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Showing posts from April, 2011

Trends in Media Technology

As research for my dissertation, I found myself in consumer electronics store. In thinking on the issue of first sale in the digital age, I realized that I've been a little out of touch with content delivery systems as the consumer tends to interact with them. Working with computers and software is one of my hobbies, so I keep track of development, but I prefer building computers to buying them and use GNU/Linux operating systems as often as possible. As a result, my interactions with media are guided by a tinker's sensibilities. If I want to know how major media conglomerates want consumers to interact with media, I have to go the retail outlets where such things are sold, especially to those who do not want to tinker. My goal was to take a good long look at content delivery: what channels are available for accessing media, how is that access controlled, and what are the capabilities of available platforms. I looked at devices for video, audio, and ebook content, as well a

Politics and Power

I did not begin this blog with a plan to comment extensively on current events. Nevertheless, a news item from the CBC stirred up some thoughts about the relationship between politics, power, and democracy. The background story can be found at the link below: The story concerns the current election cycle in Canada. The Conservative minority government recently fell to a vote of no-confidence, so Canadians head to polls on May 2 to elect a new government. The Conservatives have been in power for a few years now, and early polls show that the New Democratic Party, traditionally one of the more marginal of the major parties, is leading on the other parties. As a result, the leaders of the other parties have launched attacks on the NDP, their leaders and their campaign promises and platforms. Now, you might not find this overly surprising if you're not familiar with the Canadian political lan

Lifetime Copyright Terms and Corporate Authorship

When the CTEA passed in 1998, and the Supreme Court defended it from challenge just two years later, the accepted term for copyright was once again extended. The council for the plaintiffs attempted several arguments to show that the CTEA unconstitutionally extended copyright terms, and that if such legislation was a sign of a trend in IP legislation, the sense of copyright as a limited monopoly would be eroded bit by bit until all copyrights were rendered perpetual. Unfortunately, the Court rejected those arguments. As of now, copyright protection is guaranteed for the life of the author plus 70 years for works of individual authorship. Works of corporate authorship are treated differently, protected for 120 years from date of creation, or 95 years from date of publication, whichever is earlier. It would be convenient if the story ended there. However, the ruling in Citizens United v. Federal Election Commission extended broad rights of free speech to corporations, entities whi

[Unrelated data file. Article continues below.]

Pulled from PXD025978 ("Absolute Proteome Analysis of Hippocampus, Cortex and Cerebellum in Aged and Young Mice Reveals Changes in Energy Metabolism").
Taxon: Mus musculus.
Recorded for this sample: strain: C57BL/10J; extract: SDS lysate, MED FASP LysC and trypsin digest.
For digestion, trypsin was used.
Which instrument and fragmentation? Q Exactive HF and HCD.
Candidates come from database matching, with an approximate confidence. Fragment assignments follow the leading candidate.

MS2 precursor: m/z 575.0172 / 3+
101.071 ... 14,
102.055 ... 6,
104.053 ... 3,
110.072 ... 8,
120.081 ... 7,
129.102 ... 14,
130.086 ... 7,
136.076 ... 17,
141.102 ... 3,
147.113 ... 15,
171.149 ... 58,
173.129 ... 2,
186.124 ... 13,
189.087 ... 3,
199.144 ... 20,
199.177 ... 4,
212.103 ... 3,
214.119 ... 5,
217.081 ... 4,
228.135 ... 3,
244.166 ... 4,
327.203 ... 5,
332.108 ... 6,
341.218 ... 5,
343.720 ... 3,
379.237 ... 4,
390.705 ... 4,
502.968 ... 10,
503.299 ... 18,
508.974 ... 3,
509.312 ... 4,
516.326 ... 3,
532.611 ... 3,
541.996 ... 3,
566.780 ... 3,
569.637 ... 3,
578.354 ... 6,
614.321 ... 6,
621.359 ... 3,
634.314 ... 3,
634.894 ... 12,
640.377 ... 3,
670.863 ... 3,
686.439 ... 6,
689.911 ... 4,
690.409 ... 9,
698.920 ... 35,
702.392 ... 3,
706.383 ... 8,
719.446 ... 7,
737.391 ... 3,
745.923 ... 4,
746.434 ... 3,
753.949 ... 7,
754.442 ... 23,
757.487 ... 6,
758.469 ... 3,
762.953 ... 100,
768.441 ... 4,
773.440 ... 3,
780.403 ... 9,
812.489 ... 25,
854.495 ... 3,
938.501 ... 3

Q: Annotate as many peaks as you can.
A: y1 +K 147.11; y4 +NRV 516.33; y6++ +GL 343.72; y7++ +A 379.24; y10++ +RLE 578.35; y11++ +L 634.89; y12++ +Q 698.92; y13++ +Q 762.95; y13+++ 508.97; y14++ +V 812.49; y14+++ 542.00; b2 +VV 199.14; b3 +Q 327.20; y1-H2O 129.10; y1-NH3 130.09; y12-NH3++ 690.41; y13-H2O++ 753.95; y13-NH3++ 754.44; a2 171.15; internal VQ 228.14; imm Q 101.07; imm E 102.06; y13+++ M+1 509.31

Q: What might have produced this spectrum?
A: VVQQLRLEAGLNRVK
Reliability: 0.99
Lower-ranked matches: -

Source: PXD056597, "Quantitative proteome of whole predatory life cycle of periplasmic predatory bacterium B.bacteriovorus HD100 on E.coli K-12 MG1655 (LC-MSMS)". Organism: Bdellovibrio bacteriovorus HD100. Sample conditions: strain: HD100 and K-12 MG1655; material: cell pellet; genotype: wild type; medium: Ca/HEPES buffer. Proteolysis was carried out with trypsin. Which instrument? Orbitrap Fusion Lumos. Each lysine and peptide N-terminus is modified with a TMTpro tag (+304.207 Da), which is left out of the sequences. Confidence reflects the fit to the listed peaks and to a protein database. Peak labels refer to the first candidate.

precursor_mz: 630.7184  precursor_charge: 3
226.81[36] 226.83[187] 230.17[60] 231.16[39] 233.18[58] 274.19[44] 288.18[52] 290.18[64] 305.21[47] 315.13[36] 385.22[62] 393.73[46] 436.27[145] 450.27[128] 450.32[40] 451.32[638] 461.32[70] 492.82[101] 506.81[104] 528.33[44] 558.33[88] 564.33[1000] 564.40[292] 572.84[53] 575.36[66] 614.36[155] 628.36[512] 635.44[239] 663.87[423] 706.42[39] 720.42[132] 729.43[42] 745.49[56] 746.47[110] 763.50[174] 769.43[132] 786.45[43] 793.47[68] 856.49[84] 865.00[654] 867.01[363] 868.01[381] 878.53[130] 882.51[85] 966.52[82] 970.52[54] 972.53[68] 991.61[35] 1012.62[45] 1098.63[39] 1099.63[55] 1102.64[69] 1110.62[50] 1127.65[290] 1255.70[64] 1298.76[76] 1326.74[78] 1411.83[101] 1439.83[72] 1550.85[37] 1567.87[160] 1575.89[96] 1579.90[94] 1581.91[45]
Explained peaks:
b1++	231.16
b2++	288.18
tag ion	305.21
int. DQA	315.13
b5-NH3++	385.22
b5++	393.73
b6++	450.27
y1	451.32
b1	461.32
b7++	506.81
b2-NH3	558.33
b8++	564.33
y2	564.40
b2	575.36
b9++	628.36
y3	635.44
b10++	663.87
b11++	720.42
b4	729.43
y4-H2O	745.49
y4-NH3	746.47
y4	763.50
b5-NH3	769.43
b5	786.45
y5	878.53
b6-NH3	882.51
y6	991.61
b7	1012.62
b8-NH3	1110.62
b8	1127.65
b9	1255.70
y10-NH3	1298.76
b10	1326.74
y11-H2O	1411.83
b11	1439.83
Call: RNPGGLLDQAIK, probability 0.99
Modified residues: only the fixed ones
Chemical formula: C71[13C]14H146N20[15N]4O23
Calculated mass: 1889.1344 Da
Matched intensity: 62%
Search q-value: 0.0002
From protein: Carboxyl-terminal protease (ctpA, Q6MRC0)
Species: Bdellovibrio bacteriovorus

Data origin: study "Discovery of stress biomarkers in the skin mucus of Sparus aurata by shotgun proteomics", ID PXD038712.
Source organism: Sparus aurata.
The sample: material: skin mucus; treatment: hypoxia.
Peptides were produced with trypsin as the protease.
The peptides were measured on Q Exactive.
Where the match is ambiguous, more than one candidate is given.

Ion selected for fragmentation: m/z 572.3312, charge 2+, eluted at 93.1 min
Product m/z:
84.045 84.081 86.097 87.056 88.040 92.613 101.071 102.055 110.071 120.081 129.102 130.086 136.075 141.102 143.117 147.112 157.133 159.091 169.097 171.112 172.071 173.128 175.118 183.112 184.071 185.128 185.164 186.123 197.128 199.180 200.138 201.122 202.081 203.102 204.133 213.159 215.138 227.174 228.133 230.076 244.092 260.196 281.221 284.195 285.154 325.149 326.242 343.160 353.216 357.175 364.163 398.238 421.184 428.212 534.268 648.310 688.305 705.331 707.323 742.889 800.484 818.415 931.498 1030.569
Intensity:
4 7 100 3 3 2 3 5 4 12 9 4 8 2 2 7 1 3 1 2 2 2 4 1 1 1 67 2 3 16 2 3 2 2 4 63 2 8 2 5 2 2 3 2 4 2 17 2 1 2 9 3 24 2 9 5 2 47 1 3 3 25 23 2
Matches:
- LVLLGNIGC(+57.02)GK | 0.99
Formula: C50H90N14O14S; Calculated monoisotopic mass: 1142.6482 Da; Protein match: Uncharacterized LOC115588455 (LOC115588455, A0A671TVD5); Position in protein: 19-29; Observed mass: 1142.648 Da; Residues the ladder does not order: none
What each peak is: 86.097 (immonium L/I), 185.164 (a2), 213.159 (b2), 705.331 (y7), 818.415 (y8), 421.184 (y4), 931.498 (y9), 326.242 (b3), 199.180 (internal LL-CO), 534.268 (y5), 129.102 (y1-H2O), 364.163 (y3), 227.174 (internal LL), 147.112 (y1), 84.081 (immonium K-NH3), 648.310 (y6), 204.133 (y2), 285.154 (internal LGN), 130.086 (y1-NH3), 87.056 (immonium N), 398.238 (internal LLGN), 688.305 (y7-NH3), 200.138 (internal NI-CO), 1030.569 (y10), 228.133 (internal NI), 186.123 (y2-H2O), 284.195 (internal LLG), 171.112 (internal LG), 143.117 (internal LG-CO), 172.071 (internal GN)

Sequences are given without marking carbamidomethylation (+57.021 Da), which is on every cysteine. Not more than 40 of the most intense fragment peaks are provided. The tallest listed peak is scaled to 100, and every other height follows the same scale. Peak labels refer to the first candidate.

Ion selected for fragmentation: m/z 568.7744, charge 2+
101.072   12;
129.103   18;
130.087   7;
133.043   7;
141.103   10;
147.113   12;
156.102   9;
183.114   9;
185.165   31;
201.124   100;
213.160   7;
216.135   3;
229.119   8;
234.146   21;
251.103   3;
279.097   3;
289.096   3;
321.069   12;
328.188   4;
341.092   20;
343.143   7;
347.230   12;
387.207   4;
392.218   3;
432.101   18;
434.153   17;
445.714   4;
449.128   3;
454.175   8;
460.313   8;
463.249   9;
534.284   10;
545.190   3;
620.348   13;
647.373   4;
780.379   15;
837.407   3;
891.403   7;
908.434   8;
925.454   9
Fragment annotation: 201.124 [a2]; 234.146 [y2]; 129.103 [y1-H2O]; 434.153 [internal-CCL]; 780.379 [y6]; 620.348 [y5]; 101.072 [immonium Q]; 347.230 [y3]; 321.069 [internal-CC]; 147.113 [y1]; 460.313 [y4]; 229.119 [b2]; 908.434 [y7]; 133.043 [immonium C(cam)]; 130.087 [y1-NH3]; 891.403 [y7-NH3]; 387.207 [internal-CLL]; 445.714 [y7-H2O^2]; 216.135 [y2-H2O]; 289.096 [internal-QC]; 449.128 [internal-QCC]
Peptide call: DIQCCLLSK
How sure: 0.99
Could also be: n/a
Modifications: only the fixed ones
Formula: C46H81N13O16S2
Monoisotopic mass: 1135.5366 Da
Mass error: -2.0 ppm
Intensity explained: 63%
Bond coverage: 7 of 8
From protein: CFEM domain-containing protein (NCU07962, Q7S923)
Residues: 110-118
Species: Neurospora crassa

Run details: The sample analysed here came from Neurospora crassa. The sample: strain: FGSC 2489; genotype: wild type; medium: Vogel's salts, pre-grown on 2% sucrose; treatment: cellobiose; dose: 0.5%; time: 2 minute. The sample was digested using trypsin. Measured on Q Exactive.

A Personal Account of External Cognition: My Life as Someone Else's Wikipedia

I first heard about External Cognition while working on my MA at UBC. I found myself rapidly developing an interest in philosophy of mind and cognitive sciences, especially in modelling the mind (or consciousness). External Cognition seemed like an interesting way of questioning the mind-brain reduction, but ultimately, some of the claims made by supporters of External Cognition also seemed outlandish, too far a stretch of what we consider “thinking” or “knowing.” For the most part, I went on to disregard External Cognition as a serious model, but occasionally, events in my own life became doubts that gnawed at my skepticism. For review, External Cognition is the view, stated originally in a paper by Clark and Chalmers, that cognition can be located “outside of the head.” For example, I cannot specify in great detail the location of the nearest shopping mall, but I can tell you that if you drive along a particular road in the right direction for long enough, you'll find it. Now

Baseline "Problems"